La La Land


Sometimes it takes something spectacular, a real whack  in the gut, to revive an ailing blog. So it was with La La Land, the stunning film that has all of my artsy friends chattering this month.

It didn’t take much to sell me on this film: Emma Stone is pure, unadulterated girl crush, Ryan Gosling is my slightly less pure man crush, I bloody loved Whiplash from director Damian Chazelle and it was billed as a love letter to Hollywood’s golden age of big-budget musical-movies, aka my drug of choice.

What I did expect, and loved: big-scale musical numbers, gorgeous colour and choreography, Fred-and-Ginger style hoofing, Stone’s cutesy singing voice and a hefty dollop of quirkiness. What I didn’t expect, and was obliterated by: the wistful sadness of lost love, the heart-grazing realness of the lovers’ quarrel, the insight into a performer’s life, a passionate case for keeping jazz alive, Gosling’s Rat-Pack-soulful singing voice. The travel siren call to glorious LA. I wasn’t prepared for it to be so funny and human and heartbreaking. I can’t choose one favourite scene, but Gosling’s to-and-fro with restaurant manager JK Simmons is up there, as is his wander on the pier, Stone’s run to the cinema, Gosling’s adorably anguished jazz 101 breakdown (‘It’s conflict and it’s compromise, and it’s very, very exciting!’), and the daring flashback sequence at the end.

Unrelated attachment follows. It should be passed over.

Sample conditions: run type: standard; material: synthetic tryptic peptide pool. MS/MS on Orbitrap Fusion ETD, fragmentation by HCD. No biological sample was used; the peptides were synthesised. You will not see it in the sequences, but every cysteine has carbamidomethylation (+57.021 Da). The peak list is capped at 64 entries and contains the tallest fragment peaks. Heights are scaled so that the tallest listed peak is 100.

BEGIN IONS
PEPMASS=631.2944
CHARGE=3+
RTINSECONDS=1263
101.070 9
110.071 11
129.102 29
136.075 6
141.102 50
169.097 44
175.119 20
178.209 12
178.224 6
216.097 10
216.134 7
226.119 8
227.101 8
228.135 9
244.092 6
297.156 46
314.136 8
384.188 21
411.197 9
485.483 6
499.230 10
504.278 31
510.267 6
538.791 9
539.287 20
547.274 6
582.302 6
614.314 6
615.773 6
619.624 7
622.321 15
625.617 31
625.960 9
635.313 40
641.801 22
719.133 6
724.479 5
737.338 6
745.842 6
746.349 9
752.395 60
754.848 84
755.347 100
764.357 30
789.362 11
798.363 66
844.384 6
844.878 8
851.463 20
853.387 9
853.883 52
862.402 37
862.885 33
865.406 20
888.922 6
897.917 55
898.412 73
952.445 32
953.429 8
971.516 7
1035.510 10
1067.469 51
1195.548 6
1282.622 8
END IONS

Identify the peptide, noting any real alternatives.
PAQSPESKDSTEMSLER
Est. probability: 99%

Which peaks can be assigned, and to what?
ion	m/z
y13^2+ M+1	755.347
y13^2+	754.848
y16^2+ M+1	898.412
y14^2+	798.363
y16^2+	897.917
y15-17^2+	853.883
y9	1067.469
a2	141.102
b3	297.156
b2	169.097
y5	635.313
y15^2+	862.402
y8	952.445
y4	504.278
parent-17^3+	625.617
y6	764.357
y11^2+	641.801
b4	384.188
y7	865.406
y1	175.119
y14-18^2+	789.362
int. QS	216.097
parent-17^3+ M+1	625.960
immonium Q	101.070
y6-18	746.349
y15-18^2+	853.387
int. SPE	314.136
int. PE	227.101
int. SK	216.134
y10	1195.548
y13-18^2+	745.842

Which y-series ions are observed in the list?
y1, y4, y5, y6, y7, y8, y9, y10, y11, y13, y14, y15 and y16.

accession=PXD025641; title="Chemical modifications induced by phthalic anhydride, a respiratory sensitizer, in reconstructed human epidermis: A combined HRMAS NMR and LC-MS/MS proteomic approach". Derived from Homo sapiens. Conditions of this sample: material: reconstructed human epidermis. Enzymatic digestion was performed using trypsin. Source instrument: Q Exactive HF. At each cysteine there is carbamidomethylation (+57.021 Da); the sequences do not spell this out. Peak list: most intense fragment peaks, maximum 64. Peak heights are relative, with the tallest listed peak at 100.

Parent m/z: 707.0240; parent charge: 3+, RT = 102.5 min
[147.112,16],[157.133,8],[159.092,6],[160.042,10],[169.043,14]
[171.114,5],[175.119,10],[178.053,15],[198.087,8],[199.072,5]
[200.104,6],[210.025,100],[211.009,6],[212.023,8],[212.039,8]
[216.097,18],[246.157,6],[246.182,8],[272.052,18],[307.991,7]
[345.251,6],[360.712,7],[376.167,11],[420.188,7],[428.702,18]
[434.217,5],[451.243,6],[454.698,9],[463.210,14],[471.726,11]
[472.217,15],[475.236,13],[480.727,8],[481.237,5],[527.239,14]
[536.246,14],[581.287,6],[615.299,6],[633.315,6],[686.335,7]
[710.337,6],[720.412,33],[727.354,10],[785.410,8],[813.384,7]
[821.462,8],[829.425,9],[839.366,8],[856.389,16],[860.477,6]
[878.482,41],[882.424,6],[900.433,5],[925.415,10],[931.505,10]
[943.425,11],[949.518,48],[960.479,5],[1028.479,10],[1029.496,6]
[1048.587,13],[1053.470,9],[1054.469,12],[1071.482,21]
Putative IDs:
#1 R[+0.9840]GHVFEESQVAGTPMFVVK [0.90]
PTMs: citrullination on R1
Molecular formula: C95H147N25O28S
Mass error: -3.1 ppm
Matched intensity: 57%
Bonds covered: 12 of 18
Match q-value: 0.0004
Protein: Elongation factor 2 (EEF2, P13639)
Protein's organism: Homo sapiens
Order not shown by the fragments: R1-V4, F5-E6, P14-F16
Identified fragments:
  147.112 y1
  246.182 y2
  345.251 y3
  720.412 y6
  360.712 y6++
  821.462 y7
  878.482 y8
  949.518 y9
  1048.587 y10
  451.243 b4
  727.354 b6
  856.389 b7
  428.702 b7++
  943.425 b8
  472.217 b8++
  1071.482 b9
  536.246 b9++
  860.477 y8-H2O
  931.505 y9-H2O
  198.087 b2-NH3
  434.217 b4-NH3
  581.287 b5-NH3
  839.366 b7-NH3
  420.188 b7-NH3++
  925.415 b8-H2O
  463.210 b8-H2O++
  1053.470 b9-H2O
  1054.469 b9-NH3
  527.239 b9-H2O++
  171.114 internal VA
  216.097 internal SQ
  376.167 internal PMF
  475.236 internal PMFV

Even the bits I didn’t love (the trilling housemates who we never saw again, the whimsical sky-dance from Griffith Observatory) were pretty magical. Many frames were haunting, retro visual sighs, pretty enough to hang on my wall.


If you love musicals, see it — I don’t think, like some people I know, that the songs and soundtrack will endure, but they serve the plot and atmosphere of the film with a lightness of touch and and a sad beauty. If you don’t love musicals, still see it — LA never looked so good, the script is funny as f**k, and I’m sure I’m not the only one who’ll be imitating Mia’s colour-blocked wardrobe this spring/summer. I’m glad cinemas still exist for creative, big-dreaming tours de force like this one.

In cinemas now.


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